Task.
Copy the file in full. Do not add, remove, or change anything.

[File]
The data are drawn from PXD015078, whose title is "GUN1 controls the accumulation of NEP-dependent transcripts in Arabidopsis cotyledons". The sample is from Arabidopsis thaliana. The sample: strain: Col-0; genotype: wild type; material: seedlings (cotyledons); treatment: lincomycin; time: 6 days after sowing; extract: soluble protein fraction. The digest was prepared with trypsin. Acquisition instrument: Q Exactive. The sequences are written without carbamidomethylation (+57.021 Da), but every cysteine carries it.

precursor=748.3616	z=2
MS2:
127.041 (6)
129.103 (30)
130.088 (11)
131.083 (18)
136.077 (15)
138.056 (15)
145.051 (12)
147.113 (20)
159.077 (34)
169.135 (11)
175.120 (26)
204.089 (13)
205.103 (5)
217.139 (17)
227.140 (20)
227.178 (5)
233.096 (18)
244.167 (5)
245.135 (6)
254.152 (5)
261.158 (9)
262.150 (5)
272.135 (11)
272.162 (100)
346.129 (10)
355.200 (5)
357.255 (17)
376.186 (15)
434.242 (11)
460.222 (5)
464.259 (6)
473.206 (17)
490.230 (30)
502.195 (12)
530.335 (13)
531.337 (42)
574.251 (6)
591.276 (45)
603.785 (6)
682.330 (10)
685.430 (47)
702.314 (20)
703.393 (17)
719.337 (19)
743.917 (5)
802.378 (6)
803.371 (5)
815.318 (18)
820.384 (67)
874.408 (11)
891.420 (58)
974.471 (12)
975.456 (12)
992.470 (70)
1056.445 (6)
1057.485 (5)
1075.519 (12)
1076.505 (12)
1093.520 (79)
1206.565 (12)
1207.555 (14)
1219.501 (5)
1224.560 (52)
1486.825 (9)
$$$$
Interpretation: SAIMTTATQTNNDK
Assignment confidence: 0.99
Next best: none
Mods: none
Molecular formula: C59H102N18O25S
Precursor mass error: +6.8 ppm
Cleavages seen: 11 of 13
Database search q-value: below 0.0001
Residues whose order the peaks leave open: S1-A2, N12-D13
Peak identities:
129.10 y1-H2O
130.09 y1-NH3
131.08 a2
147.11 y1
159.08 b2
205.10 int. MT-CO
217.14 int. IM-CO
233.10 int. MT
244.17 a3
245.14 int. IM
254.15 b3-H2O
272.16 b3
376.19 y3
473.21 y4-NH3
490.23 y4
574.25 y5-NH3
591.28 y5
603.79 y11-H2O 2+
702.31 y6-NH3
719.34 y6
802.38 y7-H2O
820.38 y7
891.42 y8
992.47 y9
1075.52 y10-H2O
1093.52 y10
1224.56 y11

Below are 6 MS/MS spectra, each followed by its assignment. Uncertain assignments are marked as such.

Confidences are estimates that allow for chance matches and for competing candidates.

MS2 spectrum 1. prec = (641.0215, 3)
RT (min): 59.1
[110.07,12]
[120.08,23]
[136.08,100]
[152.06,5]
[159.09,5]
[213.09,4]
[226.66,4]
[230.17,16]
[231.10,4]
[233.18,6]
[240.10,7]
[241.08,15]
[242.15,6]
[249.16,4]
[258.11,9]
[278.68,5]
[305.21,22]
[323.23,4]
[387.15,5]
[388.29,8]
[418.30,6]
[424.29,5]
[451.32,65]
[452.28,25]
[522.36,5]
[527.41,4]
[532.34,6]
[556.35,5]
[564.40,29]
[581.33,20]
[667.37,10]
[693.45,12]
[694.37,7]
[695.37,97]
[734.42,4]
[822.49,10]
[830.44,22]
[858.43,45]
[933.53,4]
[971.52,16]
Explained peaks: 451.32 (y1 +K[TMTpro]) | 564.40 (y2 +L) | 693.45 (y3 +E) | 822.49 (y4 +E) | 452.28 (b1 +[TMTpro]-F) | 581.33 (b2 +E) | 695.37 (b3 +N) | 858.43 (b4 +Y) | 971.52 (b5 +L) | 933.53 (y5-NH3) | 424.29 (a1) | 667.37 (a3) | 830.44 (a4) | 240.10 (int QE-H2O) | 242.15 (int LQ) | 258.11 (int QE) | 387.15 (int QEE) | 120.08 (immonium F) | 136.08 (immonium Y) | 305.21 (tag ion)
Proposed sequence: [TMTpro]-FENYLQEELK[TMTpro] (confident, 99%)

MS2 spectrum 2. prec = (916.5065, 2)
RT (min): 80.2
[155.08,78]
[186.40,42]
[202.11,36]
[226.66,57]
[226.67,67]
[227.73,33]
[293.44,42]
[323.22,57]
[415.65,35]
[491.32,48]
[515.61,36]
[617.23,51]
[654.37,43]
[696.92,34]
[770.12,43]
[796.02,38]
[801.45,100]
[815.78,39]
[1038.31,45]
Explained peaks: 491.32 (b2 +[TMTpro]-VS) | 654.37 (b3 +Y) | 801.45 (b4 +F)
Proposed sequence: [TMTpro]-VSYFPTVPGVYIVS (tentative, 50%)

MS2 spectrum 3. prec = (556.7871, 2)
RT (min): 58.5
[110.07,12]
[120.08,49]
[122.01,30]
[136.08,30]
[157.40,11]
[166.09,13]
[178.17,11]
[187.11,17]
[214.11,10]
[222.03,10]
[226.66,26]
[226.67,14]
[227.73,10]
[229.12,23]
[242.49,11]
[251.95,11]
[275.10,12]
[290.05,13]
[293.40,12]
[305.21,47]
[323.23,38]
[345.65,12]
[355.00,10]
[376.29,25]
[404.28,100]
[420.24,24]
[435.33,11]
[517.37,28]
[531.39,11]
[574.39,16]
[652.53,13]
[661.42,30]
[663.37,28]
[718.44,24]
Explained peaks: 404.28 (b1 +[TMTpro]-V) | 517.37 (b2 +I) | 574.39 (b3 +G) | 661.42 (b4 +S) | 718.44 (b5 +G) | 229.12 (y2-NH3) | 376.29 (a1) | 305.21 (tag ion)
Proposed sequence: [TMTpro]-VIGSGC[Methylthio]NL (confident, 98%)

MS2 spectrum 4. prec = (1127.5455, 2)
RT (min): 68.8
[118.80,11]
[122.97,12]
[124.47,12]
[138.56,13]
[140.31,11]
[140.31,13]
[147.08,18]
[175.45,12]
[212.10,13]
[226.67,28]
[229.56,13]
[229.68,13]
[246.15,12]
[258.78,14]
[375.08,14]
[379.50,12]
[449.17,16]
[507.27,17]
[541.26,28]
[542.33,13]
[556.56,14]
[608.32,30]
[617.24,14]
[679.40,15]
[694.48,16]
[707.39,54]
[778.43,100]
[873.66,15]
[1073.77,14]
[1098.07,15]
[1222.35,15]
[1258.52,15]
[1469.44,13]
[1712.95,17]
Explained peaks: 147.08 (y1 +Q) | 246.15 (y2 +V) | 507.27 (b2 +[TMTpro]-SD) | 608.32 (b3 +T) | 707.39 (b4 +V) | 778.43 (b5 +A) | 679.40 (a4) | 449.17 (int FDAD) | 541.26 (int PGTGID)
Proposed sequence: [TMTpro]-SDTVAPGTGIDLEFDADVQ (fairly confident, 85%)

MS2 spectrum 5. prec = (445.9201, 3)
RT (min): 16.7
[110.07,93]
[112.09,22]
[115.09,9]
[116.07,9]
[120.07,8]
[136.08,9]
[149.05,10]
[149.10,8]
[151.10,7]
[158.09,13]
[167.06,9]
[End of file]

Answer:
The data are drawn from PXD015078, whose title is "GUN1 controls the accumulation of NEP-dependent transcripts in Arabidopsis cotyledons". The sample is from Arabidopsis thaliana. The sample: strain: Col-0; genotype: wild type; material: seedlings (cotyledons); treatment: lincomycin; time: 6 days after sowing; extract: soluble protein fraction. The digest was prepared with trypsin. Acquisition instrument: Q Exactive. The sequences are written without carbamidomethylation (+57.021 Da), but every cysteine carries it.

precursor=748.3616	z=2
MS2:
127.041 (6)
129.103 (30)
130.088 (11)
131.083 (18)
136.077 (15)
138.056 (15)
145.051 (12)
147.113 (20)
159.077 (34)
169.135 (11)
175.120 (26)
204.089 (13)
205.103 (5)
217.139 (17)
227.140 (20)
227.178 (5)
233.096 (18)
244.167 (5)
245.135 (6)
254.152 (5)
261.158 (9)
262.150 (5)
272.135 (11)
272.162 (100)
346.129 (10)
355.200 (5)
357.255 (17)
376.186 (15)
434.242 (11)
460.222 (5)
464.259 (6)
473.206 (17)
490.230 (30)
502.195 (12)
530.335 (13)
531.337 (42)
574.251 (6)
591.276 (45)
603.785 (6)
682.330 (10)
685.430 (47)
702.314 (20)
703.393 (17)
719.337 (19)
743.917 (5)
802.378 (6)
803.371 (5)
815.318 (18)
820.384 (67)
874.408 (11)
891.420 (58)
974.471 (12)
975.456 (12)
992.470 (70)
1056.445 (6)
1057.485 (5)
1075.519 (12)
1076.505 (12)
1093.520 (79)
1206.565 (12)
1207.555 (14)
1219.501 (5)
1224.560 (52)
1486.825 (9)
$$$$
Interpretation: SAIMTTATQTNNDK
Assignment confidence: 0.99
Next best: none
Mods: none
Molecular formula: C59H102N18O25S
Precursor mass error: +6.8 ppm
Cleavages seen: 11 of 13
Database search q-value: below 0.0001
Residues whose order the peaks leave open: S1-A2, N12-D13
Peak identities:
129.10 y1-H2O
130.09 y1-NH3
131.08 a2
147.11 y1
159.08 b2
205.10 int. MT-CO
217.14 int. IM-CO
233.10 int. MT
244.17 a3
245.14 int. IM
254.15 b3-H2O
272.16 b3
376.19 y3
473.21 y4-NH3
490.23 y4
574.25 y5-NH3
591.28 y5
603.79 y11-H2O 2+
702.31 y6-NH3
719.34 y6
802.38 y7-H2O
820.38 y7
891.42 y8
992.47 y9
1075.52 y10-H2O
1093.52 y10
1224.56 y11

Below are 6 MS/MS spectra, each followed by its assignment. Uncertain assignments are marked as such.

Confidences are estimates that allow for chance matches and for competing candidates.

MS2 spectrum 1. prec = (641.0215, 3)
RT (min): 59.1
[110.07,12]
[120.08,23]
[136.08,100]
[152.06,5]
[159.09,5]
[213.09,4]
[226.66,4]
[230.17,16]
[231.10,4]
[233.18,6]
[240.10,7]
[241.08,15]
[242.15,6]
[249.16,4]
[258.11,9]
[278.68,5]
[305.21,22]
[323.23,4]
[387.15,5]
[388.29,8]
[418.30,6]
[424.29,5]
[451.32,65]
[452.28,25]
[522.36,5]
[527.41,4]
[532.34,6]
[556.35,5]
[564.40,29]
[581.33,20]
[667.37,10]
[693.45,12]
[694.37,7]
[695.37,97]
[734.42,4]
[822.49,10]
[830.44,22]
[858.43,45]
[933.53,4]
[971.52,16]
Explained peaks: 451.32 (y1 +K[TMTpro]) | 564.40 (y2 +L) | 693.45 (y3 +E) | 822.49 (y4 +E) | 452.28 (b1 +[TMTpro]-F) | 581.33 (b2 +E) | 695.37 (b3 +N) | 858.43 (b4 +Y) | 971.52 (b5 +L) | 933.53 (y5-NH3) | 424.29 (a1) | 667.37 (a3) | 830.44 (a4) | 240.10 (int QE-H2O) | 242.15 (int LQ) | 258.11 (int QE) | 387.15 (int QEE) | 120.08 (immonium F) | 136.08 (immonium Y) | 305.21 (tag ion)
Proposed sequence: [TMTpro]-FENYLQEELK[TMTpro] (confident, 99%)

MS2 spectrum 2. prec = (916.5065, 2)
RT (min): 80.2
[155.08,78]
[186.40,42]
[202.11,36]
[226.66,57]
[226.67,67]
[227.73,33]
[293.44,42]
[323.22,57]
[415.65,35]
[491.32,48]
[515.61,36]
[617.23,51]
[654.37,43]
[696.92,34]
[770.12,43]
[796.02,38]
[801.45,100]
[815.78,39]
[1038.31,45]
Explained peaks: 491.32 (b2 +[TMTpro]-VS) | 654.37 (b3 +Y) | 801.45 (b4 +F)
Proposed sequence: [TMTpro]-VSYFPTVPGVYIVS (tentative, 50%)

MS2 spectrum 3. prec = (556.7871, 2)
RT (min): 58.5
[110.07,12]
[120.08,49]
[122.01,30]
[136.08,30]
[157.40,11]
[166.09,13]
[178.17,11]
[187.11,17]
[214.11,10]
[222.03,10]
[226.66,26]
[226.67,14]
[227.73,10]
[229.12,23]
[242.49,11]
[251.95,11]
[275.10,12]
[290.05,13]
[293.40,12]
[305.21,47]
[323.23,38]
[345.65,12]
[355.00,10]
[376.29,25]
[404.28,100]
[420.24,24]
[435.33,11]
[517.37,28]
[531.39,11]
[574.39,16]
[652.53,13]
[661.42,30]
[663.37,28]
[718.44,24]
Explained peaks: 404.28 (b1 +[TMTpro]-V) | 517.37 (b2 +I) | 574.39 (b3 +G) | 661.42 (b4 +S) | 718.44 (b5 +G) | 229.12 (y2-NH3) | 376.29 (a1) | 305.21 (tag ion)
Proposed sequence: [TMTpro]-VIGSGC[Methylthio]NL (confident, 98%)

MS2 spectrum 4. prec = (1127.5455, 2)
RT (min): 68.8
[118.80,11]
[122.97,12]
[124.47,12]
[138.56,13]
[140.31,11]
[140.31,13]
[147.08,18]
[175.45,12]
[212.10,13]
[226.67,28]
[229.56,13]
[229.68,13]
[246.15,12]
[258.78,14]
[375.08,14]
[379.50,12]
[449.17,16]
[507.27,17]
[541.26,28]
[542.33,13]
[556.56,14]
[608.32,30]
[617.24,14]
[679.40,15]
[694.48,16]
[707.39,54]
[778.43,100]
[873.66,15]
[1073.77,14]
[1098.07,15]
[1222.35,15]
[1258.52,15]
[1469.44,13]
[1712.95,17]
Explained peaks: 147.08 (y1 +Q) | 246.15 (y2 +V) | 507.27 (b2 +[TMTpro]-SD) | 608.32 (b3 +T) | 707.39 (b4 +V) | 778.43 (b5 +A) | 679.40 (a4) | 449.17 (int FDAD) | 541.26 (int PGTGID)
Proposed sequence: [TMTpro]-SDTVAPGTGIDLEFDADVQ (fairly confident, 85%)

MS2 spectrum 5. prec = (445.9201, 3)
RT (min): 16.7
[110.07,93]
[112.09,22]
[115.09,9]
[116.07,9]
[120.07,8]
[136.08,9]
[149.05,10]
[149.10,8]
[151.10,7]
[158.09,13]
[167.06,9]